The recipes i have been using for bagels have sugar. And it seems that bagels are known as a sweet bread. This has prompted two questions for me.
First, what was the sugar content back in the shetl when bagels were sold on street corners stacked on sticks? This is a question about ‘authenticity’ – what is a bagel? Some Montreal bagels you can see on You Tube have eggs, similar You Tube videos about New York bagels contain malt, nether of which i suspect were readily available in Lublin or Krakow or Vilnius.
But food travels and changes. So authenticity – unless you are trying to absolutely replicate the original recipe – for bagels in this case – does not seem pertinent. A bagel is a boiled-then-baked bread with a hole; its constituent parts are the subject of debate maybe even argument.
The second issue is more current. How can we produce food with less sugar and deliver health as well as environmental benefits:
An excess of sweetened foods and beverages can lead to weight gain, bloodsugar problems and an increased risk of heart disease, among other dangerous conditions.
Sugar cane is usually grown as a monoculture. Production in many countries has moved to marginal areas removing natural rainforests, mangroves and other sensitive environments, Cane sugar has been responsible for reduced wildlife biodiversity, polluted rivers and seas, eroded fertile soils, careless use of pesticides and fertilisers, poor management of irrigation, air pollution from burning cane, and damage to coral reefs such as the Great Barrier Reef. The processing of sugar cane has also been shown to be very polluting, especially in poorer countries.
So, two issues emerge. Removing the sugar from the bread is simple enough, though i am not sure about its impact on the fermentation process and the final taste and texture. This needs to be discovered.
In addition, baking commercially, the process in the bakery is designed to ensure the bagels are baked in a certain time, that a certain number fit on a tray and have a certain pre-bake weight. This seems to present a problem so that the recipe is adjusted to retain efficiency as well as for the correct water content levels
Even so, I am going to work towards removing as much sugar as possible from most varieties so that by the end of the year there will be a sugarless set. And we already have one, which has already made a couple of outings to Beanies, though it needs some work.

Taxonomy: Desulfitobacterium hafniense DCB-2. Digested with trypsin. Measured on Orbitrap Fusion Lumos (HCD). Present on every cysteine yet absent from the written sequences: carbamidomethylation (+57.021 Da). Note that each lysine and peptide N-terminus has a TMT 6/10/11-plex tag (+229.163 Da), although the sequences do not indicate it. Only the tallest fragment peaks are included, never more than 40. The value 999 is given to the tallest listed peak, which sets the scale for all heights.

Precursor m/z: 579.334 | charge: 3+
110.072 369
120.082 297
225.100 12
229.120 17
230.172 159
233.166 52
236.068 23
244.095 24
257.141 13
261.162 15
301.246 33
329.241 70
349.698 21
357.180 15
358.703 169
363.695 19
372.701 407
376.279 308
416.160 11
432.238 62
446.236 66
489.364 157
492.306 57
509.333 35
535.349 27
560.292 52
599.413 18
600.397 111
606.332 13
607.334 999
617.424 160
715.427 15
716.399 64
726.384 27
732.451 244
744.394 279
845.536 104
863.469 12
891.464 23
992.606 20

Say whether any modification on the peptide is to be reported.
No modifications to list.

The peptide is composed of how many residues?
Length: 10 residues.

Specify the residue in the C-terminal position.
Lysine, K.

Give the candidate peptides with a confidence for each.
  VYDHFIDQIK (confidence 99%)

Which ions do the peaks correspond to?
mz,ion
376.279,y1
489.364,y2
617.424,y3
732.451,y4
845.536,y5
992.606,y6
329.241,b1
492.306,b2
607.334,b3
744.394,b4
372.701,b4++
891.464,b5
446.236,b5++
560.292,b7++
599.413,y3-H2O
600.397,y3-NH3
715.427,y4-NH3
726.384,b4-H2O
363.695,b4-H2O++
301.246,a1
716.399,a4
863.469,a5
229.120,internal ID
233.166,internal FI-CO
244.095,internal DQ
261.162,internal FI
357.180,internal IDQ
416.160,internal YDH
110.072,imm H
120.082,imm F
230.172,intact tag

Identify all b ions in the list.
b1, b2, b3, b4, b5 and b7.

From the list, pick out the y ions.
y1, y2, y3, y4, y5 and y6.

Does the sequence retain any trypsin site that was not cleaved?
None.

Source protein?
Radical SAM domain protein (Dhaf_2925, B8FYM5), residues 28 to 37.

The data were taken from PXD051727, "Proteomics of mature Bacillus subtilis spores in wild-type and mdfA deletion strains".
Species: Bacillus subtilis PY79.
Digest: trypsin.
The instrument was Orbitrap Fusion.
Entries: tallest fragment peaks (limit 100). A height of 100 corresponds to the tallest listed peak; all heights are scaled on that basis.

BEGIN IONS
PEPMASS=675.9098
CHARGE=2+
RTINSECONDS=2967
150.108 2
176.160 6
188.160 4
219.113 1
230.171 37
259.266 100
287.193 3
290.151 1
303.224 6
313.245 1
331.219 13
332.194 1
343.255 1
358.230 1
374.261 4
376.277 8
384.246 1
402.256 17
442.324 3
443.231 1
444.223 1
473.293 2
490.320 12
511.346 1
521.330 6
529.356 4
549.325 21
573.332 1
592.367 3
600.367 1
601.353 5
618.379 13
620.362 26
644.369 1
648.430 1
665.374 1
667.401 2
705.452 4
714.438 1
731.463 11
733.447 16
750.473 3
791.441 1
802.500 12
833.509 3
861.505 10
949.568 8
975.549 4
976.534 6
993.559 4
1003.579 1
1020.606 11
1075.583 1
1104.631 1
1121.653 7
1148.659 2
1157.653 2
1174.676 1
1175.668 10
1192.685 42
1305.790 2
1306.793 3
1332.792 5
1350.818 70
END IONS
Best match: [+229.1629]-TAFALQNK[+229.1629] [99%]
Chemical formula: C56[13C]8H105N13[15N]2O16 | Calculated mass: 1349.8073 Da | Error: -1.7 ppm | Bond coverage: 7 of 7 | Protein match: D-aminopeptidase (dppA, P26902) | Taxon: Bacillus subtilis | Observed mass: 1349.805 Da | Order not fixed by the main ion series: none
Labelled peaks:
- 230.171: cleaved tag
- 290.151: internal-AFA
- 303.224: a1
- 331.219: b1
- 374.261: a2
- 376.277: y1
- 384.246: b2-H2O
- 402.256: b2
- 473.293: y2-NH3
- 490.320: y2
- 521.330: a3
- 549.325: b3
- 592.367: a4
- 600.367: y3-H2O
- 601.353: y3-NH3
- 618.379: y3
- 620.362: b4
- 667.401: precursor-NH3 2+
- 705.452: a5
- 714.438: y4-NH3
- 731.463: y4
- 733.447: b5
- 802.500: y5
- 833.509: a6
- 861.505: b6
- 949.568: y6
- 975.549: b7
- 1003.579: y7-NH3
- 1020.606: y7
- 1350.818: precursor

We tend to get stuck with bagel fillings in the traditional many revolving around cream cheese – on its own, or with smoked salmon if you eat fish, and either with dill pickle. These are great but it is good to find something else to try from time to time
Here is a great mix for an onion bagel:
Fry up some halloumi (do this quite slowly so that it does not burn but just browns and retains some moisture)
Cut your bagel in half and place some raw baby spinach leaves on the bottom half of the bagel. (If you prefer, you can steam the spinach first)
Drizzle a little olive oil on top of the spinach and sprinkle some finely chopped green chili.
Halloumi is quite salty already so salt can be left out if you like and the chilli means black pepper is also not needed. Even so, add both to make it as you like
I set about making some bagel boards: should i look for some cedar, or will pine do? What weave of burlap do i need? Well, like lots of these things, you can do all the research you like but it seems to be simply a matter of getting started and seeing what happens.
I chose some pine conveniently stored in my garage and bought some burlap from Whaleys in Bradford that would seem tough enough to deal with the oven. (Jute role is more for hemming and seems fragile) .
With the boards made i went down to the Abbyedale Road Nether Edge Pizza shop and met an enthusiastic Theo and Somerset. Theo is clearly an expert on the oven and, as i would find out, holds no fear in putting his hands in.
Preparing the bagels is no different of course : i had prooved them in the fridge beforehand, a bit shorter than ususal for practical reasons, and they are boiled cooled and then set on the boards, not oven trays.